If I want to play devil's advocate with myself, you could say that guys like Timmons, Holmes, Woodley, & Mendenhall are working out pretty ok so far so it's really just a difference in how you look at building your team. The x factor here would be if the Steelers were more heavy players in free agency we could have filled voids in that manner these last several years, but who's to say for sure. It's water under the bridge now, I mean we've won 2 super bowls in the last 4 years so maybe we've finally turned the corner with this group
    Last edited by BlitzburghRockCity; 11-13-2009 at 04:19 PM.

  4. #4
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    Great read! I have been one of the biggest critics of this O-line and I will have to admit that their play has been improving. We will always take a lot of sacks because of Big Bens style of play. But this line has started to play together as a unit and has been better in run blocking and in pass-pro. Perhaps the Steelers are onto something using the high draft selections on skilled position players. I agree that this years draft can focus on other areas like D-line and perhaps another RB or Safety. Take another O-lineman on day 2. These guys are young and they are starting to gel as a team. We can slowly groom some back-ups and pay them back-up money.

  5. #5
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    Quote Originally Posted by BlackGold4vr View Post
    Great read! I have been one of the biggest critics of this O-line and I will have to admit that their play has been improving. We will always take a lot of sacks because of Big Bens style of play. But this line has started to play together as a unit and has been better in run blocking and in pass-pro. Perhaps the Steelers are onto something using the high draft selections on skilled position players. I agree that this years draft can focus on other areas like D-line and perhaps another RB or Safety. Take another O-lineman on day 2. These guys are young and they are starting to gel as a team. We can slowly groom some back-ups and pay them back-up money.

    now, a couple of these players I'm going to mention we won't have a shot at unless we trade down( hopefully we have a real late pick haha).

    Eric Berry - S, Tennessee: he is the best safety coming out but will be a top 5 pick

    Taylor Mays - S, USC: just behind Eric Berry but he is an athletic freak. Should be a top 10 pick but could fall because of his play this year.

    Terrence Cody - DT, Alabama - he is a plug in the middle and a great run stopper...seeing as how Casey Hampton will be gone, if we did find a way to draft Mount Cody, our D line shouldn't even lose a step. Should be a top 20 pick but I could see us trading up if Casey leaves.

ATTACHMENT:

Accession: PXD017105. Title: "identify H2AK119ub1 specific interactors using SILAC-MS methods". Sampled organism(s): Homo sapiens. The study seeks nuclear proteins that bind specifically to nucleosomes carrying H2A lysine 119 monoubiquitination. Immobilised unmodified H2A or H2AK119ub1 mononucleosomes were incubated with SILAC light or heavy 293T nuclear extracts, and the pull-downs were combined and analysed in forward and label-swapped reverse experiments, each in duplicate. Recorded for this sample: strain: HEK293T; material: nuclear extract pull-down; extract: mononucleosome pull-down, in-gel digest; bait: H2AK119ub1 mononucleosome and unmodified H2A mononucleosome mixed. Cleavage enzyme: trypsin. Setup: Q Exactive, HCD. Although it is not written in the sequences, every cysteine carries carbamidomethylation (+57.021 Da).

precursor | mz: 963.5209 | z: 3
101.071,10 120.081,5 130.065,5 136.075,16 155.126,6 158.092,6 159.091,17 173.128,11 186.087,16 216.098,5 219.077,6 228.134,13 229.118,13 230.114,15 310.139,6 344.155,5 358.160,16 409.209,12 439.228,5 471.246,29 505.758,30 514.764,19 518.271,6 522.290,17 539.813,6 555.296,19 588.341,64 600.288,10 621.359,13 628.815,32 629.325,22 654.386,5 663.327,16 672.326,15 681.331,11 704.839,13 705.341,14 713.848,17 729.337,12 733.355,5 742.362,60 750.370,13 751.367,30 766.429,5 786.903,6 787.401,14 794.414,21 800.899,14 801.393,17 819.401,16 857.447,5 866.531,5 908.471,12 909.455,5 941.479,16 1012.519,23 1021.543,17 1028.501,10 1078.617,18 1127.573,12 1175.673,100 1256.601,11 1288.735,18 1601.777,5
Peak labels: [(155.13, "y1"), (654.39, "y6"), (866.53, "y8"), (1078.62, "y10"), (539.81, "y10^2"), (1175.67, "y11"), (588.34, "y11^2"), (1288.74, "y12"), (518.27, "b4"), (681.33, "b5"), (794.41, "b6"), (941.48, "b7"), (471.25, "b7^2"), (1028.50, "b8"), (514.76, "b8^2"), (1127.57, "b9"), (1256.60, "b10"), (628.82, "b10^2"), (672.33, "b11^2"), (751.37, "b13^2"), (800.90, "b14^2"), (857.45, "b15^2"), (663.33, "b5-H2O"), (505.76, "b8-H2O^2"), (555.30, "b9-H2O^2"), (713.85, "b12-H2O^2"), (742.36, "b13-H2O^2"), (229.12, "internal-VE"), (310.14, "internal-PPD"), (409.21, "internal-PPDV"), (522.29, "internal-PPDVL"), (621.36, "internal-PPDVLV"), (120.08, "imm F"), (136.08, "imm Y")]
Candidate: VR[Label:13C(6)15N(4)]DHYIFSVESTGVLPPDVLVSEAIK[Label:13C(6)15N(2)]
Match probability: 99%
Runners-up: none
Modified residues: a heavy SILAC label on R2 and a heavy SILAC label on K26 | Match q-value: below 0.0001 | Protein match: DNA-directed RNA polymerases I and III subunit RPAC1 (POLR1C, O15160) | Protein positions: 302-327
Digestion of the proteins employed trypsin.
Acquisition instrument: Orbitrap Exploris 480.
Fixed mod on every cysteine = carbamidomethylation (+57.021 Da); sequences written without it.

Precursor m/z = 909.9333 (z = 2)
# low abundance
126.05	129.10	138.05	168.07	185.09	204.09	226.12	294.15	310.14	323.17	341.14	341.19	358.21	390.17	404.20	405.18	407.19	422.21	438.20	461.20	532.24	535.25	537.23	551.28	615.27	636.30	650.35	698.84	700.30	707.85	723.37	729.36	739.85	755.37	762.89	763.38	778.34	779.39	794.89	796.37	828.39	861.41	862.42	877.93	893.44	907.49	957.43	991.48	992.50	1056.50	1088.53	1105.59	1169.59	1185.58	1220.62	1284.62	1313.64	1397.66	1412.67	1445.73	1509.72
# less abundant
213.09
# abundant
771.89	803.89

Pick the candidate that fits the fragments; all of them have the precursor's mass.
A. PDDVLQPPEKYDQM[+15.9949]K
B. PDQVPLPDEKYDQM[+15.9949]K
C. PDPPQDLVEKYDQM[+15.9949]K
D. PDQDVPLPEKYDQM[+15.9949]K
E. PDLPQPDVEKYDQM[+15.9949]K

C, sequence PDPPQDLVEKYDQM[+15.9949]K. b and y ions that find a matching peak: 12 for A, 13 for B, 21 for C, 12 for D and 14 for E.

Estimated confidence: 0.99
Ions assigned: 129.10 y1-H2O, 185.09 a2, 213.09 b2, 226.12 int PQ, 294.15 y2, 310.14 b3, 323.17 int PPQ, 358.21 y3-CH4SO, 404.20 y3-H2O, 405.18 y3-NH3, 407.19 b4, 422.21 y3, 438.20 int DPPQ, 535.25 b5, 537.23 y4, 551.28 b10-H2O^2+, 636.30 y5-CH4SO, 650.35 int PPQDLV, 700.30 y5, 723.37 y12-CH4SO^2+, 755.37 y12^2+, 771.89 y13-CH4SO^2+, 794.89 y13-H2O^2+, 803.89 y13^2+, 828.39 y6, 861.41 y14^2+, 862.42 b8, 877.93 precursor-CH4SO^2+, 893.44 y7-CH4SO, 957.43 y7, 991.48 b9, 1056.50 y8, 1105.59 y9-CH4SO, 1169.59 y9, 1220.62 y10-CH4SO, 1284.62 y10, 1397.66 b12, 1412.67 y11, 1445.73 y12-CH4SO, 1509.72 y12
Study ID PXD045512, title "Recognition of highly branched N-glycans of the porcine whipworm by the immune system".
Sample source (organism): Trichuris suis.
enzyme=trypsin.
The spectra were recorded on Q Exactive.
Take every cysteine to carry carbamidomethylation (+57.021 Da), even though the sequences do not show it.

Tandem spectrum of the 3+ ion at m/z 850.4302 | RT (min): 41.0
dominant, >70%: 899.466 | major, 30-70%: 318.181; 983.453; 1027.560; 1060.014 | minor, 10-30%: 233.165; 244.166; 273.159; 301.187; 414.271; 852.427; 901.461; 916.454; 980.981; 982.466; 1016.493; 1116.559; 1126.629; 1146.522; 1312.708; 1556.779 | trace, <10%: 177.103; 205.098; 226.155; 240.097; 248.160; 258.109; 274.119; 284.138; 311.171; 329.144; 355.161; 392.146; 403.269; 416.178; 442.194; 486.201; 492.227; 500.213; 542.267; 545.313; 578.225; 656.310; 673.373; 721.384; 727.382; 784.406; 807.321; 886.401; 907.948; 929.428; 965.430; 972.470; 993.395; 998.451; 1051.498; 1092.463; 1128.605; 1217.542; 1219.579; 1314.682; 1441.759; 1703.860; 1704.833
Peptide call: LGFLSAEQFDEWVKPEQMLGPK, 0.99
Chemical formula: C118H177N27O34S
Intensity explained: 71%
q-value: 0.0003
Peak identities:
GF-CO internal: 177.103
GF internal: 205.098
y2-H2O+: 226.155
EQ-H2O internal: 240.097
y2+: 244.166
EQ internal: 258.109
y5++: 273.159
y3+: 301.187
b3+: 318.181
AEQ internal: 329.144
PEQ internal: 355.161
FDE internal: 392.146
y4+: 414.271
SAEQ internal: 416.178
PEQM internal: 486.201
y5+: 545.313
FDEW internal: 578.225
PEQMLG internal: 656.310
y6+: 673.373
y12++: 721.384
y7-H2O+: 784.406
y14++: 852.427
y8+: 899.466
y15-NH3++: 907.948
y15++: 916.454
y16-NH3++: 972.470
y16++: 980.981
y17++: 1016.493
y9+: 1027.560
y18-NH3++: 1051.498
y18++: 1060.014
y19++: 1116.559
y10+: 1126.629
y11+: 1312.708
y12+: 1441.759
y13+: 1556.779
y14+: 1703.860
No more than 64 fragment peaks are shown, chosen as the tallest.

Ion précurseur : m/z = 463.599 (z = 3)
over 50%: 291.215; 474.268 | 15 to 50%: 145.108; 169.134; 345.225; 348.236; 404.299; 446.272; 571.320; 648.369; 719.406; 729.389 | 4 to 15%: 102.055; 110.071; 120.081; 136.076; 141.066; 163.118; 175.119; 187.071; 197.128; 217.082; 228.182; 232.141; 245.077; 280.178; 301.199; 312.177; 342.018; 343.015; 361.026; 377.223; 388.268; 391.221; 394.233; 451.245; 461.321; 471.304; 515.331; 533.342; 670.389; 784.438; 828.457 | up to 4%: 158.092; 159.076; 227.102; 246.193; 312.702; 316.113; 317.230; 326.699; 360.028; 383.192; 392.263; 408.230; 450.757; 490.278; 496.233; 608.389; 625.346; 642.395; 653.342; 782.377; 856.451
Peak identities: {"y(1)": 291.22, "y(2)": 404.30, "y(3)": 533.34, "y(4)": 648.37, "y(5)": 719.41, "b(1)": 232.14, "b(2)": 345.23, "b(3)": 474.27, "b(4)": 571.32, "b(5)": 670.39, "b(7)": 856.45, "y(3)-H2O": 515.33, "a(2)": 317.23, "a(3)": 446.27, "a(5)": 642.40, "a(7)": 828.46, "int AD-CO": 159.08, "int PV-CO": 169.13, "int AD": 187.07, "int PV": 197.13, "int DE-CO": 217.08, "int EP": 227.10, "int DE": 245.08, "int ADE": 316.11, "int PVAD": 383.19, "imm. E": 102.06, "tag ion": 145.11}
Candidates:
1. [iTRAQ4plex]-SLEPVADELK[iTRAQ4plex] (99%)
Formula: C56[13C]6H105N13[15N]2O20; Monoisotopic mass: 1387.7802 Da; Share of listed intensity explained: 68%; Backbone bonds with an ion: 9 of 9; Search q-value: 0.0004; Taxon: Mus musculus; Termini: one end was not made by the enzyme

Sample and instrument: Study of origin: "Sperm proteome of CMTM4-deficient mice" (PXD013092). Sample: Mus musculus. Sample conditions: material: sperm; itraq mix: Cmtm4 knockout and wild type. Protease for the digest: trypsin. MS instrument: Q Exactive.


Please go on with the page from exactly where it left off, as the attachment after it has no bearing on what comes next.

C.J. Spiller - RB, Clemson - He is by far my favorite player coming out of the draft. He's got blazing speed and is without question the most explosive player in the draft. He would also be an immediate upgrade for PR and KR. Having Rashard Mendenhall and C.J. Spiller would be absolutely sick. That tandem would give us the "Thunder and Lightning" that Rashard and Willie were supposed to be together. If he falls to us in te first round, don't be suprised if we take him.

    Brandon Spikes - MLB, Florida - he is special. He's extremely smart and has terrific instincts. He should be a middle-late first round pick. I wouldn't mind the pick if the players above were all taken.

    Myron Rolle - S, Florida State - he's been out of football for a year because he is a Rhodes scholar and decided to pursue it. Obviously he is extemely smart. He will
    he a second round pick but I'm not sure where. If we could snag him in the second I would be happy.

    Jahvid Best - RB, Cal - extemely fast and has great's tough to pinpoint where he will go...could be anywhere from 1st round to 3rd round but he us explosive and would be a great tandem with rashard.

    DeMarco Murray - RB, Oklahoma - he's fast, elusive and could help in the return game. He's got first round talent but isn't an every-down back in the NFL. He would be a great value pick in the 3rd-4th round.

  6. #6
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    SteelersWoman's Avatar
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    I will admit to being one of the biggest haters/protesters, etc of the O line. But I was just as glad to admit when I began to notice that pass protection was vastly improving--and then just a game or two later, the RUN blocking was vastly improving!!! No one coulda been any more shocked than me, no one could be any happier than me--I'm just in awe that this line has almost done a 180 from last season! They went from beyond horrible, to an actually pretty darn decent line of guys.